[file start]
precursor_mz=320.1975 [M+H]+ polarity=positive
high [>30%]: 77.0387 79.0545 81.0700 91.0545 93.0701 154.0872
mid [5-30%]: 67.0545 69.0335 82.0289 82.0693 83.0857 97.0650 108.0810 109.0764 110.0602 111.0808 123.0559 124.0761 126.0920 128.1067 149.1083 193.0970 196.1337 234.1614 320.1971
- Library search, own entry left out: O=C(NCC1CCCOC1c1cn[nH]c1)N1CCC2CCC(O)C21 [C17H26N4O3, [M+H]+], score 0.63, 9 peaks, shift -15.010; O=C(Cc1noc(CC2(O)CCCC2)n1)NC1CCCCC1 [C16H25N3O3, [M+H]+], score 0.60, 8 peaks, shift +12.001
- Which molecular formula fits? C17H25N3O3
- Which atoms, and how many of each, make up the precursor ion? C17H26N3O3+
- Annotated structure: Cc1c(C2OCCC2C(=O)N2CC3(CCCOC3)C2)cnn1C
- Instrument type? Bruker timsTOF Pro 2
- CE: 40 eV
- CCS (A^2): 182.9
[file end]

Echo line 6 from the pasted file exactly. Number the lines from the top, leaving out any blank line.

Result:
- Which atoms, and how many of each, make up the precursor ion? C17H26N3O3+